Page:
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In politics, the term “slash-and-burn” refers to a strategy of aggressively undermining existing policies or reputations to achieve a particular goal — often without much regard for long-term consequences.

It can be applied in various arenas, from legislative tactics aimed at dismantling existing laws and regulations, to campaign strategies that focus on aggressive negative advertising against opponents.

While slash-and-burn politics can be effective in achieving short-term objectives, they often come at the cost of eroding public trust and creating divisiveness.

The strategy stands in sharp contrast to political jujitsu.

Ramifications of “Slash-and-Burn” politics

For starters, the strategy frequently exacerbates political polarization.

By aggressively attacking or dismantling existing frameworks without consideration for compromise, it often widens ideological chasms, making it even more difficult to find middle ground or foster bipartisan cooperation in the future.

Secondly, the approach often leads to policy instability.

Quick reversals or dismantling of previous legislative efforts create an environment of unpredictability, deterring long-term planning and investment.

Additionally, slash-and-burn tactics can degrade public trust in political institutions.

When campaigns or governance are characterized by aggressive negativity or disregard for established norms, it breeds cynicism among the electorate.

This disengagement can manifest in various ways: lower voter turnout, decreased civic participation, or even public unrest.

More on “Slash-and-Burn”

An aggressive campaigning technique that presidential candidates routinely accuse rivals of engaging in.

“This is a choice in this primary: Do you want the same slash-and-burn politics or do you believe it is possible for us to bring people together?” Barack Obama said in attacking Hillary Clinton in April 2008.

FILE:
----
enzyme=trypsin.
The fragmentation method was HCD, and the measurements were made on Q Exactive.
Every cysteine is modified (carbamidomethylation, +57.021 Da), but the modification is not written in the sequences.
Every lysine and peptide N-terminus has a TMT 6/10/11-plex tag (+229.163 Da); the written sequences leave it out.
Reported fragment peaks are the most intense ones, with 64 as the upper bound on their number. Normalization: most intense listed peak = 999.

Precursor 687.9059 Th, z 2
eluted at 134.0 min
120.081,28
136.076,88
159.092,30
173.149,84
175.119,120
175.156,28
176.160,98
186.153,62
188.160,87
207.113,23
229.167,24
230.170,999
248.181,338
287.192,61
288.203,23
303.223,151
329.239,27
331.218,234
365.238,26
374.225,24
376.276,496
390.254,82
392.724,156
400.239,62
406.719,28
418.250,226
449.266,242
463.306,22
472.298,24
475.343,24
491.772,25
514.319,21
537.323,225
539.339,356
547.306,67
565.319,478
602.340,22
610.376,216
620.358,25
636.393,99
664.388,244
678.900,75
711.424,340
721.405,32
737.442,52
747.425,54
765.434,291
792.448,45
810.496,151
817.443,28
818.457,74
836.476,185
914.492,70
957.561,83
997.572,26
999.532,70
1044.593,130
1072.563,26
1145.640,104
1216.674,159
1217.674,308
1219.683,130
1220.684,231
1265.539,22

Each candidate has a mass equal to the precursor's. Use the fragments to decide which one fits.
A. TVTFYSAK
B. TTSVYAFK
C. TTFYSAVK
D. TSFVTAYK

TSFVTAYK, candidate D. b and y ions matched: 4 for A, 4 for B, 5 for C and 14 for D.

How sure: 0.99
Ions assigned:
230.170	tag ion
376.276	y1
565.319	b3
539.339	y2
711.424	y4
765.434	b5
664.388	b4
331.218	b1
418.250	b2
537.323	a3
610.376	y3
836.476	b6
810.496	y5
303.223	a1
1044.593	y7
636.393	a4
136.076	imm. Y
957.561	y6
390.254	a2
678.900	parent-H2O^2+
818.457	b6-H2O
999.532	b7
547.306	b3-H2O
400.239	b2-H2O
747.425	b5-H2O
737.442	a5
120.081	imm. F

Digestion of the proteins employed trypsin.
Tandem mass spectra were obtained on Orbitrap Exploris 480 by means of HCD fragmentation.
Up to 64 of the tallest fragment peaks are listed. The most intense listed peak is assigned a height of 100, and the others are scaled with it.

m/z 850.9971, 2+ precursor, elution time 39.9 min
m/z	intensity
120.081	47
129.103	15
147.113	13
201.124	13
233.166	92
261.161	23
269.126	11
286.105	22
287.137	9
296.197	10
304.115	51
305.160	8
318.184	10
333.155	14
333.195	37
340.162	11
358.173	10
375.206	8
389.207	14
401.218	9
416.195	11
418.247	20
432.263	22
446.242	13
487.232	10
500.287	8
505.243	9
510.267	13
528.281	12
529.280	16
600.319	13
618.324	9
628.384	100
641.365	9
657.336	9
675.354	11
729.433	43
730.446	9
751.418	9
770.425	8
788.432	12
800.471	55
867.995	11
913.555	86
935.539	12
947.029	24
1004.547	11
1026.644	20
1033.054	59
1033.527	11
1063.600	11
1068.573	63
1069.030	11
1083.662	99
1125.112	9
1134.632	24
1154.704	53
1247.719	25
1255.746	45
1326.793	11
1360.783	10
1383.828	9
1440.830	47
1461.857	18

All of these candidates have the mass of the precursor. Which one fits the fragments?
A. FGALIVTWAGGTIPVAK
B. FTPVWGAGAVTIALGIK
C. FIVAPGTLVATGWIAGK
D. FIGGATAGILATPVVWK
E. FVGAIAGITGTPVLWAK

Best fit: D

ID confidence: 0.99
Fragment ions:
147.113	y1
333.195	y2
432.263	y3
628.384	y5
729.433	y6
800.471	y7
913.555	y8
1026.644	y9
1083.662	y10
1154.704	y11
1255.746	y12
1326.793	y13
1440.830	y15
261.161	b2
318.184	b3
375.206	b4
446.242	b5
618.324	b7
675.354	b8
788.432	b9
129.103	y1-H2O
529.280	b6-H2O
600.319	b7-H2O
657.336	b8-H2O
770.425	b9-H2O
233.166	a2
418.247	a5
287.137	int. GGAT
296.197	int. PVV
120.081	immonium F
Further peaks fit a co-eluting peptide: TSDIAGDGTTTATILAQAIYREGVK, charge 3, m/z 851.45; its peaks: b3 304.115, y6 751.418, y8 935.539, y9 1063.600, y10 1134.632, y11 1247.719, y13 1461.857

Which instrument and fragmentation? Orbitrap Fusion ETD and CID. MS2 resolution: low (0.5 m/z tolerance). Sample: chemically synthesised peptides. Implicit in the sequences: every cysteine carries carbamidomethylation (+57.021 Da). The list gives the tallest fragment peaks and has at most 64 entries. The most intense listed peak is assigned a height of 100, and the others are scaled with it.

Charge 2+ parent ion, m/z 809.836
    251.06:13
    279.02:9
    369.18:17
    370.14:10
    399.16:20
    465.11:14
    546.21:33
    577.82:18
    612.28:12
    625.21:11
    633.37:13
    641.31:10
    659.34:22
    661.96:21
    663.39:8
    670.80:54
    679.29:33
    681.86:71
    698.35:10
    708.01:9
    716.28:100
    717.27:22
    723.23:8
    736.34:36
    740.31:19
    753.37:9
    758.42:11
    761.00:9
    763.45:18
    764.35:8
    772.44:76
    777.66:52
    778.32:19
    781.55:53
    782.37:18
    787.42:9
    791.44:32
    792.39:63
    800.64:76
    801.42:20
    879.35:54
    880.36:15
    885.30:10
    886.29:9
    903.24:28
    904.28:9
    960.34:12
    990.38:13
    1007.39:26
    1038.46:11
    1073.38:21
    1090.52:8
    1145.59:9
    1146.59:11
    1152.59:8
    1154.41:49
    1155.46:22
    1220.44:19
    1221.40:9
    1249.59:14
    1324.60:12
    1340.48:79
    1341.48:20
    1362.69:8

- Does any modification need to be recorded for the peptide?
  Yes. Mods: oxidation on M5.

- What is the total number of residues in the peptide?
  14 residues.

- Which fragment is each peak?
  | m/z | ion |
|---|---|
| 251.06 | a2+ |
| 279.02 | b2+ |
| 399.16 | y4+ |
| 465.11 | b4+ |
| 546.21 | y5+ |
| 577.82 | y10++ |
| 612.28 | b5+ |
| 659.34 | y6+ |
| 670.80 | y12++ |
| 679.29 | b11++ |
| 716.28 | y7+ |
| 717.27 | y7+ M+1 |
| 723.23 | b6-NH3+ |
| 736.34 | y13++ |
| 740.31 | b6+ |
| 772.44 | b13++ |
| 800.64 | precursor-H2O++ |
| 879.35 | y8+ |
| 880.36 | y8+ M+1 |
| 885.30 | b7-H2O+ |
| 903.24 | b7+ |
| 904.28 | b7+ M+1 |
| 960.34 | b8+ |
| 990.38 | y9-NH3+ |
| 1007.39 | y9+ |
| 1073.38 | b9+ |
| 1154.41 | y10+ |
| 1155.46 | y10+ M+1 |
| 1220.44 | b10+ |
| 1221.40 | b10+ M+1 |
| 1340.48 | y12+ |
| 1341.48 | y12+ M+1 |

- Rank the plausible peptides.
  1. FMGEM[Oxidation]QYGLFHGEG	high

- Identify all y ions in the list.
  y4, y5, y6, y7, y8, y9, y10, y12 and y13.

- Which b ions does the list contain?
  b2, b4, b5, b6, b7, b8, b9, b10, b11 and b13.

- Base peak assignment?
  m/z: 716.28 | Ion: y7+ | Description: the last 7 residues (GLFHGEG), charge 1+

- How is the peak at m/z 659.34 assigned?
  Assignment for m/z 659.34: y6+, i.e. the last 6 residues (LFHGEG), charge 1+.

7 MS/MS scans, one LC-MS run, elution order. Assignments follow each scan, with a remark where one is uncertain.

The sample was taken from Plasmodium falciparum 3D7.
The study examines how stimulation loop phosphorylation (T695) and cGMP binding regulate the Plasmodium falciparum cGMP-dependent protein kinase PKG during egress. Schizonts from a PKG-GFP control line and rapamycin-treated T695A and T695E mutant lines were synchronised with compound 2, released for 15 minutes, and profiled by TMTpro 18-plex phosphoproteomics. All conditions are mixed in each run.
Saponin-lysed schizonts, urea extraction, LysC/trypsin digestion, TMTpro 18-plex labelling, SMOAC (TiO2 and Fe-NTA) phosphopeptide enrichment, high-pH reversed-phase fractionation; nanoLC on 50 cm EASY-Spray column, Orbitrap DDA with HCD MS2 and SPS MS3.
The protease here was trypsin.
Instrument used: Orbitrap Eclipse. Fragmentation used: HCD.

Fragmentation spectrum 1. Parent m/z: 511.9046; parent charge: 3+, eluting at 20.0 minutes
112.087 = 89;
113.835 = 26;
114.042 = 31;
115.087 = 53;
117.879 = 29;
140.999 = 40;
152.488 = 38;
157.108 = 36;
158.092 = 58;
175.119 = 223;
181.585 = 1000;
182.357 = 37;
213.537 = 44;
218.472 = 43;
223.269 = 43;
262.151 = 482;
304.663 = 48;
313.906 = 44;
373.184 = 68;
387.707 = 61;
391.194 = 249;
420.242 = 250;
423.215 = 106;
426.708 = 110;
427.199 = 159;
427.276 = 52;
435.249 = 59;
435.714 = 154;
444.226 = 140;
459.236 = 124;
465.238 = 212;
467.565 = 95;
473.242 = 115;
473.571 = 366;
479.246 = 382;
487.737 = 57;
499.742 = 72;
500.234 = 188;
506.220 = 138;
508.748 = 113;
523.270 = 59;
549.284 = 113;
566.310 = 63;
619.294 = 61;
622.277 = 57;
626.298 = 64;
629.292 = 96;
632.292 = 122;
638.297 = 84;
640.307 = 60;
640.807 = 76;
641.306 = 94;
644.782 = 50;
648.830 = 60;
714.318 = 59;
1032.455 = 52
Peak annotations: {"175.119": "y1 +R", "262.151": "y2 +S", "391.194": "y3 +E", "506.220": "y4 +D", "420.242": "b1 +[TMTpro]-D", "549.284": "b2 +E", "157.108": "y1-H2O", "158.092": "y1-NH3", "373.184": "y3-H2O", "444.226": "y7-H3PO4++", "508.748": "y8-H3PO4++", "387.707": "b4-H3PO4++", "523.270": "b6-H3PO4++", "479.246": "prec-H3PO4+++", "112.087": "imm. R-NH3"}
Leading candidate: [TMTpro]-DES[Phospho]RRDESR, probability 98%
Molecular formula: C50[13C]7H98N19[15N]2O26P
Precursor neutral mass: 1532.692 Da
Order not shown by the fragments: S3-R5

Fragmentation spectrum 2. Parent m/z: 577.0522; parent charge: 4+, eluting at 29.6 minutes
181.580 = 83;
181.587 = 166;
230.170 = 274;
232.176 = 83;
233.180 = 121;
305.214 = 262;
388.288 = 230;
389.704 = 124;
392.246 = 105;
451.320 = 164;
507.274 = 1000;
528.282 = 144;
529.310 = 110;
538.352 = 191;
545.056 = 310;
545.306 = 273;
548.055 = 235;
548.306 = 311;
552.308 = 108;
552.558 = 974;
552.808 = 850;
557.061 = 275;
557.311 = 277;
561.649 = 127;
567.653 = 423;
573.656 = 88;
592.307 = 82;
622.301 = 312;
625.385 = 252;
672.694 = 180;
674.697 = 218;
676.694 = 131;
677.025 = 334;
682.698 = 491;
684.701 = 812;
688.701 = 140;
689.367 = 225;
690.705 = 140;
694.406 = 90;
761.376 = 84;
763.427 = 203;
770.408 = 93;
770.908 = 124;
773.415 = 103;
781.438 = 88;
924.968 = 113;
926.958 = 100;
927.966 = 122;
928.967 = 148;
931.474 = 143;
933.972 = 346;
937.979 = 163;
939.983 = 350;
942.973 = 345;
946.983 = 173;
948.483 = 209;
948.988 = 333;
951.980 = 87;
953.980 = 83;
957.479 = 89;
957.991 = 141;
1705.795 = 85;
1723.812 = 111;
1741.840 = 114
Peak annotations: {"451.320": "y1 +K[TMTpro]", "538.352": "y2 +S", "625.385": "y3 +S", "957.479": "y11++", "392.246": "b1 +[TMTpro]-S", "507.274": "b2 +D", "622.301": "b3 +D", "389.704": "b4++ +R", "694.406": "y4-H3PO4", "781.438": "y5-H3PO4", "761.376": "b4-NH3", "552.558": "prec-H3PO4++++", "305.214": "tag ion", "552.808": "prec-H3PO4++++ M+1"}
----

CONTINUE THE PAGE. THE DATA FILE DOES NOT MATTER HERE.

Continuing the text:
The phrase actually has agricultural roots, describing subsistence-farming techniques, such as clearing forest land for crops by torching trees, that have immediate benefits but can trigger harsh consequences when practiced by large populations. The term was first used politically in 1946 and, like so many other extremely vivid expressions, has surged in use in recent decades, according to Google’s Ngram Viewer.

From Doubletalk © 2016 Chuck McCutcheon and David Mark.

Use of “Slash-and-Burn” in a sentence

  • The new administration’s slash-and-burn approach to environmental regulations alarmed activists but energized its base, who saw it as fulfilling campaign promises to reduce governmental red tape.
  • The candidate deployed a slash-and-burn strategy in the final weeks of the campaign, releasing a barrage of attack ads aimed at discrediting her opponent’s credibility and track record.
  • Observers worry that the legislature’s slash-and-burn tactics in cutting social programs will have long-term repercussions on societal welfare, despite achieving short-term budgetary savings.